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  • Here’s where Russian oligarchs and their families own property in NYC

    Voici où les oligarques russes et leurs familles possèdent des biens à New York

    American policy makers, including some senators — like Republican Roger Wicker of Mississippi — are calling for the full “Navalny 35” list of Vladimir Putin cronies to be officially sanctioned by the US.

    That’s a list of the top individual alleged “key enablers” of Putin’s kleptocracy, compiled by Russian opposition leader Alexi Navalny, who survived a near-fatal nerve agent poisoning by Putin thugs after he exposed the extent of the dictator’s corruption and money laundering — including the construction of a billion dollar presidential palace — and who is still speaking out even from prison during a kangaroo court hearing.

    After Russia’s invasion of Ukraine, the US has now sanctioned Putin and some of his cronies — but not all. And the UK, Canada and more than 15 other countries have already agreed to ban Russian private planes from flying over “democratic skies.” Still, many prominent oligarchs have not been touched and are still enjoying their private planes and megayachts — although that could change.

    Several Russian oligarchs own property in New York City.
    Several Russian oligarchs own property in New York City.
    New York Post

    Sanctions don’t just hurt oligarchs’ pocketbooks. The travel bans also hurt their worldwide standing.

    “The oligarchs are deeply concerned about travel bans because they undermine their reputations and philanthropy, which they use to bolster their public image,” said Louise Shelley, director of the Terrorism, Transnational Crime and Corruption Center at George Mason University.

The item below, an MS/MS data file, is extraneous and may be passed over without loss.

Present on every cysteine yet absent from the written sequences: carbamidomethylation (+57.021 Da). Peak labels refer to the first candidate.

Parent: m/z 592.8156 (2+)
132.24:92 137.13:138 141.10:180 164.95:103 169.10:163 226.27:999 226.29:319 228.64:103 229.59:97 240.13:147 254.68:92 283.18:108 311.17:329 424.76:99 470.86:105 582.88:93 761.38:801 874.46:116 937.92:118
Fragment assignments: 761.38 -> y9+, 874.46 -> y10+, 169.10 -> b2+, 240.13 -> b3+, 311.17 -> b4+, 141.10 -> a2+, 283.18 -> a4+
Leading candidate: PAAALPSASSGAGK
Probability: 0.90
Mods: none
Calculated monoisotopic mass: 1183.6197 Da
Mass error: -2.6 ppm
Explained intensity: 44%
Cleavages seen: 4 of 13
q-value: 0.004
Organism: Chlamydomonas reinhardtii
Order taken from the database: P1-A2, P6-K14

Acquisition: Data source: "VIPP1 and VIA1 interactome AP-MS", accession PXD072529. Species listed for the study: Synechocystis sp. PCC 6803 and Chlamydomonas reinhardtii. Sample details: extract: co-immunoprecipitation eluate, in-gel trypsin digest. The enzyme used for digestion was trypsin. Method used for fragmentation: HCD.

At the top of the Navalny 35 list is Roman Abramovich, the billionaire oligarch and British soccer club owner known as “Putin’s banker.”

    Many on the
    Many on the “Navalny 35” list — compiled by Russian opposition leader Alexi Navalny — have residencies in New York City.

    Abramovich, worth more than $13.8 billion, recently nabbed citizenship in Portugal. In late 2017, Abramovich transferred $92 million worth of New York City property to his ex-wife, Dasha Zhukova — just before a 2018 round of sanctions was announced. Those sanctions penalized people close to Putin and were intended “to counter and deter malign Russian activities” that harm democracy around the globe.

    Oligarchs’ ability to transfer wealth to others is another loophole that can’t be ignored, Shelley said. “This ability of politically exposed people to transfer property to friends and family is a way to get around the law, and we need legislation to address it,” she contended.